Tomomi Nabana--vocal & guitar
Masashi Tabei--drums (left the band about the time they signed with Toshiba/EMI)
Tales Of... -- (16:07) -- (2003) -- Rudie & Records -- OCT-1802
|DETROIT7, led by a woman, earn the name. Its edgy, hard rock, and unique. I discovered DETROIT7 on the Factory site, and immediately went gaga! I had to have this EP. Now Im driving my neighbors nuts! The English lyrics (three of four) are brutal, yet artfully vague. The vocals are often distorted, but the band is tight, recorded well, and every instrument shines in its time. These four songs promise an amazing future of inspiring rock music. The variety is limited here, but the arrangements work methodically, like an elaborate assembly line whipping out molten hot tunes to burn our ears.|
Vertigo -- (22:32) -- (2003) -- Rudie & Records -- POCE-5570
1. Owari Wa Hajimari (The
End Is The Beginning)
|The videos are nice, fairly straightforward documents of the band playing their songs. Singer/guitarist Tomomi Nabana plays barefoot. Three of the songs are from Tales Of... and three are new. Tomomi has a unique vocal style--a snarl with a touch of whine--not quite as angry as her guitar playing can be. She and her henchmen rock it hard and fast, though there are softer moments which are no less powerful. The three musicians are raw at times, and artful at others. Their subtle arrangements highlight their rockin strengths, and are topped off with the richness of their musicianship.|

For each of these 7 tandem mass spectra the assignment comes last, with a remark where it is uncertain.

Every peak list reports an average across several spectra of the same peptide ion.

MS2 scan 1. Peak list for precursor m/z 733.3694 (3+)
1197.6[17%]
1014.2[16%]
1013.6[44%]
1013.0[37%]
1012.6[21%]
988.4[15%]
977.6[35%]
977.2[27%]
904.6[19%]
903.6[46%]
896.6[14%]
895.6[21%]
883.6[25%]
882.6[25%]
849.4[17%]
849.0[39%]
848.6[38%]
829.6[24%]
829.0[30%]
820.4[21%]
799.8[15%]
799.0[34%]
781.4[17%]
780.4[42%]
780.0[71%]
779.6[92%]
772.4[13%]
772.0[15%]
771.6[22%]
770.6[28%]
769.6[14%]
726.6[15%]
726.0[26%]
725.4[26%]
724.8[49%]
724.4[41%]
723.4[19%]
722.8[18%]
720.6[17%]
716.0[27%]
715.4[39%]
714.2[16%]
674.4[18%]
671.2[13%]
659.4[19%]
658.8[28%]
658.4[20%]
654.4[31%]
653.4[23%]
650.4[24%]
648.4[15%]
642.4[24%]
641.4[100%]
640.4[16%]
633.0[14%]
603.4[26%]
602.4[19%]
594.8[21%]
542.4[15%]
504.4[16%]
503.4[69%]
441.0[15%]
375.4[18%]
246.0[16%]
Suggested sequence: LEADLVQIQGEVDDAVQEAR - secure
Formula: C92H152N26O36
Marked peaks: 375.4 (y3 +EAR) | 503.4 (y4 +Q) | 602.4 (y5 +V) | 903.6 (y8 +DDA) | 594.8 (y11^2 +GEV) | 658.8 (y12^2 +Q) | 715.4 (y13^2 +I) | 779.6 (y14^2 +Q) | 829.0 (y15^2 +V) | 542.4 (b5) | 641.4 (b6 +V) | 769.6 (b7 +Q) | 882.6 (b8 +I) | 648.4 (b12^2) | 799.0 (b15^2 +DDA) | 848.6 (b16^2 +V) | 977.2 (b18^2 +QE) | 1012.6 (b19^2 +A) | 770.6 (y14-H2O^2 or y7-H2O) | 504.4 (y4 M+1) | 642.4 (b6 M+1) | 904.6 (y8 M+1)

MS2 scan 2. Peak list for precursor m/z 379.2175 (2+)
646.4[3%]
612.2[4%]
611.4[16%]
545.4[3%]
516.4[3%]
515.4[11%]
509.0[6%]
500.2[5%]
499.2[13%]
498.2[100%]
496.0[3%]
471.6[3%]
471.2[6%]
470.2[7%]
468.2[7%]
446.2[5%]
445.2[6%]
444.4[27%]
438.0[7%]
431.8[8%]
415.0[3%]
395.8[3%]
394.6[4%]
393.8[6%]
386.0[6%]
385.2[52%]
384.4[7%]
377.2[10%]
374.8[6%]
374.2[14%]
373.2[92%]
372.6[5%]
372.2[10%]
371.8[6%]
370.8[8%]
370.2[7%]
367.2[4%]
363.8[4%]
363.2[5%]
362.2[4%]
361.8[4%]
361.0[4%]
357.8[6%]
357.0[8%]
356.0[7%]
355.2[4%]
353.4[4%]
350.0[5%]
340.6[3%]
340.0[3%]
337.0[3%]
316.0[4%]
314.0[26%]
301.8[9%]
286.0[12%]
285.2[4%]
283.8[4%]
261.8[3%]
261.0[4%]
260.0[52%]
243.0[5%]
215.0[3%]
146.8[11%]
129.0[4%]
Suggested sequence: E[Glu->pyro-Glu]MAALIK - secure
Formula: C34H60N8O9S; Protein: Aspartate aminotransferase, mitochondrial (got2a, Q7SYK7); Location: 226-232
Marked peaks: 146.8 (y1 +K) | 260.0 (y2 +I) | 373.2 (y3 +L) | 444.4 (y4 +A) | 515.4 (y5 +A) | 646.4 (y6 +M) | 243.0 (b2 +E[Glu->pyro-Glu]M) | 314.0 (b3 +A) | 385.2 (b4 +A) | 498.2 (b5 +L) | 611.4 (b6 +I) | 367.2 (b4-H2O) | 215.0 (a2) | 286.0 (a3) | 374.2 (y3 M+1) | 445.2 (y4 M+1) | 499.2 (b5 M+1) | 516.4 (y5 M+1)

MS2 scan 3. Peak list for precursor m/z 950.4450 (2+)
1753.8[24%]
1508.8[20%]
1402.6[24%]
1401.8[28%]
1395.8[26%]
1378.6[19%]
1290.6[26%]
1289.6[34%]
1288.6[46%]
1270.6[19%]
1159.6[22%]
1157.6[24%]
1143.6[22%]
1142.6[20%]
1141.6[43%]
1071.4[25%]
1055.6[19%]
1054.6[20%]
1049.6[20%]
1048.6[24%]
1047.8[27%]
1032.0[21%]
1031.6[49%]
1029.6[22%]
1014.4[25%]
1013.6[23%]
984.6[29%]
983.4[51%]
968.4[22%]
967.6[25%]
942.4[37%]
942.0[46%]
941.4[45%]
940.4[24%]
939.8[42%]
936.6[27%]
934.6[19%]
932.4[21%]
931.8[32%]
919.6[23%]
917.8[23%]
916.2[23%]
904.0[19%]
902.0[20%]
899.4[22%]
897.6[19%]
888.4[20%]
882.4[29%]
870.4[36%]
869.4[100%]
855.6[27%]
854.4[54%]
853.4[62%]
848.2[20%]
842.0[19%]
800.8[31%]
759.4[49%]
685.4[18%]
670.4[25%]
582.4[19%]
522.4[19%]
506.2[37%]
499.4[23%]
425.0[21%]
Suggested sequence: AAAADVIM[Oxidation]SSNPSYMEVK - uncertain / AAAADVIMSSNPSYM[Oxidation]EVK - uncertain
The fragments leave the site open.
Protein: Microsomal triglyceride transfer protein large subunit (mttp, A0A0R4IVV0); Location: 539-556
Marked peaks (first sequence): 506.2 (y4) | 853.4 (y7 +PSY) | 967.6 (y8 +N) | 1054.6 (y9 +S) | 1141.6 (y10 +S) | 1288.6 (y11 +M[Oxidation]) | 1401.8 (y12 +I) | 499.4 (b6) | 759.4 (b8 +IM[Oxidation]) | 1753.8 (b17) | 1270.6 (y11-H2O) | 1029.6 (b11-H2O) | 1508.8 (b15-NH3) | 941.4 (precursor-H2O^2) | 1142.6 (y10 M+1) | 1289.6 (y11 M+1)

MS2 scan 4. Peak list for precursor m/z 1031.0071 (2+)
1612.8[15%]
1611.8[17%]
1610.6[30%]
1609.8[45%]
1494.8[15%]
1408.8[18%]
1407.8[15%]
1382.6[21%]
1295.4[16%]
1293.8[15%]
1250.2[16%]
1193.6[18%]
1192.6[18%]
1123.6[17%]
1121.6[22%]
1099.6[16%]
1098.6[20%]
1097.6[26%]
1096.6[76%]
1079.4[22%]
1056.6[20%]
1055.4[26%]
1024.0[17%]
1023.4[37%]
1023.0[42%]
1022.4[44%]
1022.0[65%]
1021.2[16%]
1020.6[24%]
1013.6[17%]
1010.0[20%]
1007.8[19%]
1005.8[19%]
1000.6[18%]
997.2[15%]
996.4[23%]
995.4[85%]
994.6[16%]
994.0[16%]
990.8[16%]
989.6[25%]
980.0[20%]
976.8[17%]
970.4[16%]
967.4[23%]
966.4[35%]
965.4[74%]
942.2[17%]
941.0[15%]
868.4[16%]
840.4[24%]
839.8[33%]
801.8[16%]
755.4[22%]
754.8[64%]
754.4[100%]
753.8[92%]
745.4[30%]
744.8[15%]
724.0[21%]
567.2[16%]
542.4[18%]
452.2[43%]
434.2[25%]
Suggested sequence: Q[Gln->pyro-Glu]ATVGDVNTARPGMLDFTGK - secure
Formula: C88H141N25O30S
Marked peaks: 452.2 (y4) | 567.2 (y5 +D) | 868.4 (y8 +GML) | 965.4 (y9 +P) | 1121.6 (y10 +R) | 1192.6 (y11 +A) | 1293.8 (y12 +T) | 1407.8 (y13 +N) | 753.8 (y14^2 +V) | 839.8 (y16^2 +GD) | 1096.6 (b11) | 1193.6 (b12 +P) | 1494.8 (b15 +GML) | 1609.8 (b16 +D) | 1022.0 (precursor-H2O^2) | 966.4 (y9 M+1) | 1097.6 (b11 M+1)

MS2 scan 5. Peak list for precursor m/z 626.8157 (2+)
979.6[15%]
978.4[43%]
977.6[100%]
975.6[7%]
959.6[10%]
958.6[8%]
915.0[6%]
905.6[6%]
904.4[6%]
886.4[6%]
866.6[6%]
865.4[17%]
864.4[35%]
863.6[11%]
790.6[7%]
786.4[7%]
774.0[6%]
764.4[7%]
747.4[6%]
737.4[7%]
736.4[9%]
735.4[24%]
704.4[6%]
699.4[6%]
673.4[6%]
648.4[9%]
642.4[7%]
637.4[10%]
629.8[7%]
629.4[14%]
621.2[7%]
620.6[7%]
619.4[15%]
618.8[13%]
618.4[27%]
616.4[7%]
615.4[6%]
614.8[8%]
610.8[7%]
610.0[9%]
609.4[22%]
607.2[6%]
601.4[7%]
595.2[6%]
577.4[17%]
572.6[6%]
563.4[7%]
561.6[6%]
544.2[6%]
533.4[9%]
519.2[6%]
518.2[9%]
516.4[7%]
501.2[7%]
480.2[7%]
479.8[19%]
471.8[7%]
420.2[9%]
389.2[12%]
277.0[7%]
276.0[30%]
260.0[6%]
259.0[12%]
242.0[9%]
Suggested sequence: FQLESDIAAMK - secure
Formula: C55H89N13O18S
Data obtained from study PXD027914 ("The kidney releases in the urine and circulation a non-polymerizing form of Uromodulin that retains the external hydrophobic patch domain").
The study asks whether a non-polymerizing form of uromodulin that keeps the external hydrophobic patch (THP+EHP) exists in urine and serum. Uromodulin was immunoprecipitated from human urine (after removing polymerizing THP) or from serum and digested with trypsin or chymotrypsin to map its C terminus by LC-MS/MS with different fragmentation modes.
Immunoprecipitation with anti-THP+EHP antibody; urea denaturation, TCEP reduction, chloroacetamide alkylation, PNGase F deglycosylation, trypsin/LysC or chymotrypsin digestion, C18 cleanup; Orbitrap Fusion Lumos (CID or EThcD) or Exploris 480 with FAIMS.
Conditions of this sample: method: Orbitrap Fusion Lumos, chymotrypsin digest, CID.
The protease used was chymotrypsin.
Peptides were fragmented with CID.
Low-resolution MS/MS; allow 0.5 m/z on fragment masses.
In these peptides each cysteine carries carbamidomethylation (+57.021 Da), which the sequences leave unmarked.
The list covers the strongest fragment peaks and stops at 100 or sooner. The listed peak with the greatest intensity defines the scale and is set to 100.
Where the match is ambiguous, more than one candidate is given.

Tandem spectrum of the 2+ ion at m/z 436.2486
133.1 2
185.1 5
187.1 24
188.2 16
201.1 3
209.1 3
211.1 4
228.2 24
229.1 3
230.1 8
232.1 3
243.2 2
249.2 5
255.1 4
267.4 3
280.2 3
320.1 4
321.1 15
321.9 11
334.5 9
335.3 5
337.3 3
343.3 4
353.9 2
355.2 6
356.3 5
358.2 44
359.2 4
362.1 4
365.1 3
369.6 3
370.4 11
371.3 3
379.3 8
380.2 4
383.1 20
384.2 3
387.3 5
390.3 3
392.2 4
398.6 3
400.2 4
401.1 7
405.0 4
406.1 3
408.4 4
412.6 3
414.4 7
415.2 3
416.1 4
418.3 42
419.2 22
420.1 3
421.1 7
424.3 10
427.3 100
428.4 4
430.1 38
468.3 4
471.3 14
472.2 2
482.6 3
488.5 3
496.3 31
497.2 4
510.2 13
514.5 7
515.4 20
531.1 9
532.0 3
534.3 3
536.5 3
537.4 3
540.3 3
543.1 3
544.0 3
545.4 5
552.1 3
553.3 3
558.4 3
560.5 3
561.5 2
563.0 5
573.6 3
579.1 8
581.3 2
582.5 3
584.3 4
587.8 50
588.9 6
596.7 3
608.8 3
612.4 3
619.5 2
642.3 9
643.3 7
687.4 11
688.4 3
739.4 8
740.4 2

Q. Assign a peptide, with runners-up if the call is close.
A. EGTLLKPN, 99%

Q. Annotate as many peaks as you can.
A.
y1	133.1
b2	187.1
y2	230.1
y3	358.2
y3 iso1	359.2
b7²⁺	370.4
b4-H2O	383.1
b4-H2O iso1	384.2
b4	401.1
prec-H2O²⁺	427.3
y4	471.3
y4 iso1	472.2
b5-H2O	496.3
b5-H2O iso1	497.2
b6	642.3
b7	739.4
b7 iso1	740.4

Come On -- (11:44) -- (2004) -- Rudie & Records -- POCE-5571
1. Come On
|Three songs, each a little faster paced and edgier than the one before it. The rhythm section is like a hungry animal, and the guitar has even more of a snarl than her vocals do. Come On is nearly six minutes at a steady jog, with a hint of sweetness. Buzz Off has a good riff and some bite, clicking off at two minutes. Shot My Right Temple changes pace, with built-in turmoil thats expressed in Tomomis distressed vocals, and then embodied in her raging guitar lines. They top it off with a good performance video of Ordinary Madness. Its DETROIT7 doing a hot lap for you.|
|1 Love -- (44:13) -- (2005) -- Rudie & Records -- POCE-5572|
1. Come On
2. Shot My Right Temple
|After two EPs, Tales Of..., and Come On, and a maxi-EP, Vertigo, 2005 unveils DETROIT7s first full-length with eight new songs. The new song structures and arrangements seem marginally simpler than earlier tracks, but the band still rocks hard, and the new tunes are already burrowing into my brain, and curling up, cozy and warm. Tomomi Nabana continues to develop her own brave vocal style, and is both caressing and belting things out with more authority. The videos are slick and rocking, and make me wanna see this band jerk these songs out live, and fill a room with their rich sound.|
EP Vol. 1 -- (13:17) -- (2005) -- Toshiba/EMI -- TOCT-22268
1. Love & Confused
DVD (region 2):
|Beautiful Song appears for the third time. The new drummer, Miyoko Yamaguchi, doesnt seem as gifted as Masashi Tabei. She tends to keep things simpler, but maybe actually stomps a little harder. The DVDs a treat. Each drummer gets a song. The four new songs all rock hard and strong. The moodier Taiyou O Tokashita Umi rises up to bring things to a majestic close. Nabana is stepping boldly as much with her guitar now as she is with her vocals. I continue to be impressed by this band, and am excited at the prospect of hearing their power and beauty continue to grow.|